BETHANY - The signs of natural gas drilling are everywhere in Bethany, according to town officials who on May 4 urged state leaders to act with haste in addressing concerns about the booming industry.
With multiple gas well sites within a few miles of the town and Bethany College, Town Council unanimously passed a resolution calling on acting Gov. Earl Ray Tomblin to call a special legislative session to consider new regulations on drilling. The vote was 4-0, with Councilman Ted Pauls absent from the meeting.
Councilman Patrick Sutherland introduced the measure, which cites water quality, increased traffic hazards and inadequate funding to hire enough Department of Environmental Protection inspectors to control the industry among residents' concerns.
"They're not the bad guys," Sutherland said of drilling companies. "... But I am for responsible development."
Councilman James Forrester noted, "Some people feel it can't be done responsibly."
Forrester said he's worried about the condition of W.Va. 88 near Bethany, which has deteriorated under the strain of increased commercial truck traffic. He said northbound motorists often cross left of center to avoid a damaged portion of the road across from the Bethany Volunteer Fire Department.
Council will send a final draft of the resolution to state legislators serving the area, Tomblin's office and Brooke County officials.
In Brooke County, Chesapeake Energy is drilling at sites near Camp Run and Locust Grove roads and W.Va. 88 near Bethany, Brady's Ridge Road near Wellsburg and Apple Pie Ridge Road near West Liberty.
Council members said they feel the resolution is a step in the right direction, pointing out similar resolutions by other communities and Wellsburg's recent enactment of an ordinance banning drilling within city limits and the process of hydraulic fracturing, or "fracking," within one mile of the city. That ordinance passed its first reading and could be voted on again next week.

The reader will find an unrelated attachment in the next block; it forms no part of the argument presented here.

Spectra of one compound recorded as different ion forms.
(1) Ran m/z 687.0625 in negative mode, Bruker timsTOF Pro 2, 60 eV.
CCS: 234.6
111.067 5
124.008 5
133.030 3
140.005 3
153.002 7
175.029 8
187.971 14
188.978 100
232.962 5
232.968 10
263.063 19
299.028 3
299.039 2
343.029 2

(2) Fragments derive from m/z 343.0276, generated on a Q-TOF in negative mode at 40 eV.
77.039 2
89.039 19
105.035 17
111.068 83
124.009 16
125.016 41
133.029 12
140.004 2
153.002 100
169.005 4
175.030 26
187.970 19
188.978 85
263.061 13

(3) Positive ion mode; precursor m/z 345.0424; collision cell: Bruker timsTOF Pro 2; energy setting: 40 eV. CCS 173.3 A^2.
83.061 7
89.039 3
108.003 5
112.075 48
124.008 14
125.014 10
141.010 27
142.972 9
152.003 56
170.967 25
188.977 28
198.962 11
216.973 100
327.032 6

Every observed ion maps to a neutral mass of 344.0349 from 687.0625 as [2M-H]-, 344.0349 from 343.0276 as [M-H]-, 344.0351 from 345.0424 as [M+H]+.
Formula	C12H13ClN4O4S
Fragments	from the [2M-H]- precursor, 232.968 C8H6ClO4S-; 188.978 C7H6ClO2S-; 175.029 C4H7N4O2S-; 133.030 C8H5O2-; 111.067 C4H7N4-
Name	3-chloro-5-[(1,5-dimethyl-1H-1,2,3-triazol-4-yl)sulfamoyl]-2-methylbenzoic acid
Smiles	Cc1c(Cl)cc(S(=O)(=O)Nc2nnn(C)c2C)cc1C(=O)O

"Our voice in terms of the state is small because of our population," Sutherland said of Bethany. "But I think it's a cumulative effect."
Last week, about 20 people attended a meeting organized by town resident Kimberly Lawless, to discuss concerns. Lawless presented some of their comments to council on Wednesday.
One resident counted 30-40 trucks passing by in an hour. Some said they've been run off the road by trucks and others said they feel they're not being informed adequately about what's going on around them.
Town Recorder Cindy Hoffman said Mayor Jay Eisenhauer, who missed Wednesday's meeting due to illness, is waiting to hear from Chesapeake representative Amy Dugan about holding a public informational meeting. That meeting should take place later this month, though no date has been set.
In other business, council passed the second reading of an ordinance to join five other small communities in a pilot program to allow residents to vote early by mail in municipal elections. Bethany's election is June 14. Hoffman said the program will save the town money, as she no longer will be required to open on Saturdays leading up to Election Day - and pay two staffers to be present - for early voting.